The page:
Whole School Programs

The West Leederville Way


WLPS has well-established curriculum programs, to support improved student outcomes and engagement with the curriculum. The programs were implemented over a number of years, through a highly-consultative process, to address the specific needs of our students in our context. Staff have undertaken considerable professional learning applicable to the programs, and the implementation of the programs remains a key focus on the agendas of Phase of Learning meetings and whole-staff meetings.

Writing – Talk 4 Writing

The Talk for Writing (T4W) approach is used in all year levels at WLPS. It is a unique, evidence-based program developed by Pie Corbett and advocated for by The Dyslexia Speld Foundation (DSF).

T4W reflects the school’s pedagogical choice of The Gradual Release of Responsibility Model. The program moves students from imitating a text, to innovating on a text, to independent application. A key feature of the program is the way in which children ‘talk the texts’ to internalise the required language structures.

The T4W approach relies heavily on formative assessment, which is another priority of WLPS. Through the implementation of ‘cold-tasks’, teachers are able to target their teaching on a whole-class, small-group or individual level, and adapt the model texts to suit. The relevant language structures become clear learning intentions and are taught explicitly through the use of writing ‘toolkits’. Teachers provide regular feedback on these, making learning visible and answering the fundamental questions of “where am I going?”, “how am I going?” and “where to next?”.

Overall, the T4W approach closely matches the pedagogical approaches and strategies of the school. The staff at WLPS has seen a significant improvement in the writing abilities of students since the implementation of the program.

The T4W approach has many commonalities with First Steps Writing.


At WLPS, teachers create print-rich classroom environments which support and nurture their community of readers. Students’ enjoyment of reading is fostered, and they are encouraged to regularly explore and interact with print and to take risks when reading. Our teachers implement a comprehensive approach to reading instruction, which is largely reflective of the First Steps Literacy materials. They:

  • Plan for the use of a range of reading procedures. These include: reading to students, modelled reading, language experience, shared reading, guided reading, book discussion groups and independent reading. The use of these reading procedures reflects the Gradual Release of Responsibility Model. Modelled reading, reading to students and language experience reflect the ‘I Do’ phase, where teachers lead instruction and students observe. The shared reading and guided reading procedures reflect the ‘We Do’ phase, where teachers guide instruction and students participate. Book discussion groups and independent reading allow students to practise reading strategies, collaboratively or independently. This represents the ‘You Do’ phase.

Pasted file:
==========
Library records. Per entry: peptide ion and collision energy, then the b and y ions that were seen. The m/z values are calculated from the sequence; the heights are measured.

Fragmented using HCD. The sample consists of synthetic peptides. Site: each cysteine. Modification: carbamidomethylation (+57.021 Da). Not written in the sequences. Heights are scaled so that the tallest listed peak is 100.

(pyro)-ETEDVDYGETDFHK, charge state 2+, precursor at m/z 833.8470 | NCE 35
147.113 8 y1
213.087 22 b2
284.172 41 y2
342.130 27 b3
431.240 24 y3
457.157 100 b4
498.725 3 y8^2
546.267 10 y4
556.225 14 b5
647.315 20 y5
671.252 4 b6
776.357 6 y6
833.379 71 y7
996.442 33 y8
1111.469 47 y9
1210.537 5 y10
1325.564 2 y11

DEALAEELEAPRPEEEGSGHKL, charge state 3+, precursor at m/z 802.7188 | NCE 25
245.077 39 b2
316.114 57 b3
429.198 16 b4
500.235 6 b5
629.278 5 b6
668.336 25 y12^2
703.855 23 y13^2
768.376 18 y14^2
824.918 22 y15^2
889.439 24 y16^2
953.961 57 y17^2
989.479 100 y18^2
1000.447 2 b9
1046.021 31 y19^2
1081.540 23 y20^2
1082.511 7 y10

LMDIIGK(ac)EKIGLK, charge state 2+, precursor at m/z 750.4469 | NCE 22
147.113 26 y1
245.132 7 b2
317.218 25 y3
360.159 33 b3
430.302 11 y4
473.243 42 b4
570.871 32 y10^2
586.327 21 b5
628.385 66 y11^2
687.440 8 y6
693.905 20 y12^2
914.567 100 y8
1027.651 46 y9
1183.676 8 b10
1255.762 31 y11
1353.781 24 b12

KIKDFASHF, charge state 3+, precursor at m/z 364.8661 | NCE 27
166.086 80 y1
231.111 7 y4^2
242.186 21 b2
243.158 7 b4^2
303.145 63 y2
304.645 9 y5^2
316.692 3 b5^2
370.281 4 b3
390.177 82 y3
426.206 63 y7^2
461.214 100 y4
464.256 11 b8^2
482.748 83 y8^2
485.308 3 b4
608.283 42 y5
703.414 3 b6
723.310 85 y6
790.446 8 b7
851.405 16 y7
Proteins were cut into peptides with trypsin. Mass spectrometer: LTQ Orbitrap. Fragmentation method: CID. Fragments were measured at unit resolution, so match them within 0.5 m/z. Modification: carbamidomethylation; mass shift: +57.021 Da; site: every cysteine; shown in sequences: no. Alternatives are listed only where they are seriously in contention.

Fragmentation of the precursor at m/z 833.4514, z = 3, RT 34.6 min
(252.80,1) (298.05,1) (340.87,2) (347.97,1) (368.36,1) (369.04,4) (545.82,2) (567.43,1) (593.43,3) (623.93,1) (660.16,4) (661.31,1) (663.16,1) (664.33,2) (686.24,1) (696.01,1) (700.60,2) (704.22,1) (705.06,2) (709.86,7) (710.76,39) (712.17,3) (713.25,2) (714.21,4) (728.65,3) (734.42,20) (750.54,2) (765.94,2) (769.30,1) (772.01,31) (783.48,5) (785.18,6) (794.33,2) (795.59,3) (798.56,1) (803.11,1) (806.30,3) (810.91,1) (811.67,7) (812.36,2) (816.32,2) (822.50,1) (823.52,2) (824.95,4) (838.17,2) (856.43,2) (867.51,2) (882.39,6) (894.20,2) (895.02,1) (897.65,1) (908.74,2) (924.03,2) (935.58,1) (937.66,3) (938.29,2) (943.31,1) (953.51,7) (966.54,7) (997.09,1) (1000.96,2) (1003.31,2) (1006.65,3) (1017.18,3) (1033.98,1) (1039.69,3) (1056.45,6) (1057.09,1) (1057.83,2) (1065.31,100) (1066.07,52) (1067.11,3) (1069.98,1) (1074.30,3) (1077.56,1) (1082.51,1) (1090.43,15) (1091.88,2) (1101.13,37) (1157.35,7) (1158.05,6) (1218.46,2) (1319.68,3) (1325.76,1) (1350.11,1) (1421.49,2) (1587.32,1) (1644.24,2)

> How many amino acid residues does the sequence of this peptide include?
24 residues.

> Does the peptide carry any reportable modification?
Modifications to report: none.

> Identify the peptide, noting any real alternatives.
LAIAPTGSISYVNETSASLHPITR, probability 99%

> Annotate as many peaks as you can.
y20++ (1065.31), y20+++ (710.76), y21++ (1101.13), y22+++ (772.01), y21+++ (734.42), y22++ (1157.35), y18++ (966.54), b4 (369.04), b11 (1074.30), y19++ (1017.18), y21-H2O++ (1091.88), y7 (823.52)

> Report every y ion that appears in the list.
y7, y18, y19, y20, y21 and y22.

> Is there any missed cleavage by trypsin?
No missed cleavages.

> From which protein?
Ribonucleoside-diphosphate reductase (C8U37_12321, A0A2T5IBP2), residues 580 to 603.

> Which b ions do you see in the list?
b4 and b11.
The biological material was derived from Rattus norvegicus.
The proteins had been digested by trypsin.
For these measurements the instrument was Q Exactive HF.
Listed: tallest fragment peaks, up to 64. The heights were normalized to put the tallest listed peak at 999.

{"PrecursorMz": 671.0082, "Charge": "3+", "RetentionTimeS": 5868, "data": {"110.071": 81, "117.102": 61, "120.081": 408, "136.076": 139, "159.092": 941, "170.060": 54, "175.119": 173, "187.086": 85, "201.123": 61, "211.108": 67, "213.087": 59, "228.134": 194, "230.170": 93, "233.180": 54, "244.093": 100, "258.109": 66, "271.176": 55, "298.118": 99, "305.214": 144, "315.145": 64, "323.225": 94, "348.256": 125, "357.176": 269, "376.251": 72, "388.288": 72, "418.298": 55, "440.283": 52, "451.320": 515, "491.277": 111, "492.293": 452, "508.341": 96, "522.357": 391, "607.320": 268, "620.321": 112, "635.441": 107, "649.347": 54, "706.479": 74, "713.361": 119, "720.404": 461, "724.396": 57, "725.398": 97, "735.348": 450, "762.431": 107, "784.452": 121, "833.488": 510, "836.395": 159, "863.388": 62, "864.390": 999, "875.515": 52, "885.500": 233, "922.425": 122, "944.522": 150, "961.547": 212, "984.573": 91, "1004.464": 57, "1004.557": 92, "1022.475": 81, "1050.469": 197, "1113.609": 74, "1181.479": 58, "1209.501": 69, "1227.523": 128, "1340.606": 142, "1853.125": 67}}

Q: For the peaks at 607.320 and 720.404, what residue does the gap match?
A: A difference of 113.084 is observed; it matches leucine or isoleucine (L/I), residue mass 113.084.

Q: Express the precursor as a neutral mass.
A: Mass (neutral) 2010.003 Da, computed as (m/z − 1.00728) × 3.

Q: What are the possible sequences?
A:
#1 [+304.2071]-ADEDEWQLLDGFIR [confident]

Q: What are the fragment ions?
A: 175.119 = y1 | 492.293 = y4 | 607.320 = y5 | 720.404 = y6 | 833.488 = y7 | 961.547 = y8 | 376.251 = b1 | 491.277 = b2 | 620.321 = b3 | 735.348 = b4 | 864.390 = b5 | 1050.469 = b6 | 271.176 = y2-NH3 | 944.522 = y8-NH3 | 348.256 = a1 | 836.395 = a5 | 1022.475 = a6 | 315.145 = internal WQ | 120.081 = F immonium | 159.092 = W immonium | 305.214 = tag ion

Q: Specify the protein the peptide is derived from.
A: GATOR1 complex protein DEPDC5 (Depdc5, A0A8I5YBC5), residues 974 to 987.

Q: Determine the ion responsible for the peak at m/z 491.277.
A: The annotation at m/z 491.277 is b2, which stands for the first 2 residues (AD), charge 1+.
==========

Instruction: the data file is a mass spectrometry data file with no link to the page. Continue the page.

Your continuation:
• Vary student group structures.
  • Use a range of assessment tools.
  • Use a range of age-appropriate and levelled texts. At WLPS, students are exposed to a vast range of texts, including print, visual and multimodal. This provides them with the opportunity to experience different organisational features, text structures and language features. Texts are chosen for instructional, functional or recreational purposes. For example:
    • decodable readers are used in the early years to provide explicit and systematic instruction when students are learning to read and spell
    • levelled guided reading texts, of varying text types and genres, are used in a range of year levels to practise reading strategies. These are often integrated with other learning areas.
    • novels with increasingly complex themes are analysed by upper primary students. These may also be integrated with other learning areas.
    • informational texts of varying levels are used across the school when students are taught to access and use information.
  • Explicitly teach reading strategies. These include: predicting, connecting, comparing, inferring, synthesising, creating images, self-questioning, skimming, scanning, determining importance, summarising and paraphrasing, re-reading, reading on, adjusting reading rate, sounding out, chunking, using analogy and consulting a reference.
  • Promote the development of students’ semantic, graphophonic and syntactic understandings. In order to comprehend texts, students need to simultaneously draw on each of the cueing systems.
  • Semantic cues are associated with overall meaning and the ability to make connections with a text. These cues include the students’ cultural and world knowledge, their knowledge of the topic and their knowledge of vocabulary.